Biogen's Orphan Drug for SMA to Cost $750,000 in First Year

James Radke, PhD

On December 23rd, the rare disease community rejoiced in the news that the FDA had approved Biogen’s Synraza (nusinersen) to treat all patients with spinal muscular atrophy (SMA), a rare and devastating neuromuscular disease.  The reality of the drug pricing may dampen that enthusiasm.
Last Wednesday, Biogen listed the drug's wholesale acquisition cost (WAC) at $125,000 per dose.
According to the dosing schedule, new patients would receive 4 doses in the first 2 months of therapy and then a maintenance dose every 4 months.
That means in the first year, the patient would receive 6 doses ($750,000) and in subsequent years, 3 maintenance doses ($375,000).

Drug Pricing Media Storm (and a Trump Tweet) Predicted

Analysts Geofrey Porges and Bradley Caninoo at Leerink reported on the pricing of the drug and made several predictions about what the high cost of the drug – especially in the first year for new patients—will illicit. First and foremost, there will be a media storm, including a likely caustic tweet from President-elect Donald Trump.
The analysts also noted:
“The sticker-shock presented in the media could turn Spinraza into the Sovaldi of rare disease drugs, or the straw that breaks the camel’s back in terms of the US market’s tolerance for rare disease drug pricing.”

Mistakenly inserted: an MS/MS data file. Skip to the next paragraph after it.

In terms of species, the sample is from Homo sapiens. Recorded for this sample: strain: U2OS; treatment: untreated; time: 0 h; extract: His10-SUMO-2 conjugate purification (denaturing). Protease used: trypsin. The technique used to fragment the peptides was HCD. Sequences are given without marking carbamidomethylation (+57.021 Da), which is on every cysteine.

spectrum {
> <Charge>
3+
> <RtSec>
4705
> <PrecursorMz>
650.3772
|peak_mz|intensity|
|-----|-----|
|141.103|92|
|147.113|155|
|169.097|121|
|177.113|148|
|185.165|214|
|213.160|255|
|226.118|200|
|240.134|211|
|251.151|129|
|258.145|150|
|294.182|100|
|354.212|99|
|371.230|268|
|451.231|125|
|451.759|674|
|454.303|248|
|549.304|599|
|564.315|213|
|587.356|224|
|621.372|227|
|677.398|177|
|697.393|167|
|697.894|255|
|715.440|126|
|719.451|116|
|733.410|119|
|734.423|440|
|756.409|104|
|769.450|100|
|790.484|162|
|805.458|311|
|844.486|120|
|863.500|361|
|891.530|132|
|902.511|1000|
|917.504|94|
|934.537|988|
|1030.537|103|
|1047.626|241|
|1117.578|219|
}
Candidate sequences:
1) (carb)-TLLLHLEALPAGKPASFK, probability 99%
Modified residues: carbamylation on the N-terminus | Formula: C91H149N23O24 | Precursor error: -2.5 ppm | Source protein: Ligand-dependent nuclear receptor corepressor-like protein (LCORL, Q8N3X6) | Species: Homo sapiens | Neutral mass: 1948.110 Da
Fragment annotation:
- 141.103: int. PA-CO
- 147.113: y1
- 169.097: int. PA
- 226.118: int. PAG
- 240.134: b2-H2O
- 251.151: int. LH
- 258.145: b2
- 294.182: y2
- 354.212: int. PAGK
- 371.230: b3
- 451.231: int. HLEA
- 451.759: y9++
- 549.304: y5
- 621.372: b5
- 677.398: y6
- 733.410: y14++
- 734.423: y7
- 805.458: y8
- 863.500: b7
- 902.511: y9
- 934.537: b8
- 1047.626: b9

Some Patients May Have Difficulty Obtaining the Drug

The analyst also warns that the high cost may cause payers to be more stringent on which patients receive the drug. Leerink speculated that:
“…the price is going to force payers to closely scrutinize which patients receive access and limit the overall access provided. To us it seems certain that patients who have the less severe Type III and IV forms of the disease or who are older with relatively milder symptoms will find it difficult to obtain treatment.”

What is Spinal Muscular Atrophy?

SMA is a genetic condition that leads to a deficiency in the spinal motor neuron (SMN) protein as a result of mutations of the survival motor neuron 1 (SMN1) gene. The severity of SMA correlates with the amount of SMN protein. Generally, the muscles most affected are those near the shoulders, hips, thighs and upper back. Muscles used for breathing and swallowing may also be affected. Infants with Type I SMA produce very little SMN protein and have a life expectancy of less than two years. Children with Type II have greater amounts of SMN protein but still have a shortened lifespan and are never able to stand independently. Children with Type III have a normal lifespan but accumulate life-long physical disabilities as they grow.
Spinraza (nusinersen) is an antisense oligonucleotide (ASO) designed to alter the splicing of pre-mRNA from the SMN2 gene in order to increase production of fully functional SMN protein. Spinraza is approved for Type I, II, and III SMA populations.
Biogen has launched SMA360 to provide certain services that address nonmedical barriers to access in the United States (i.e., logistical assistance, product education, insurance benefits investigations and financial assistance. For more information, visit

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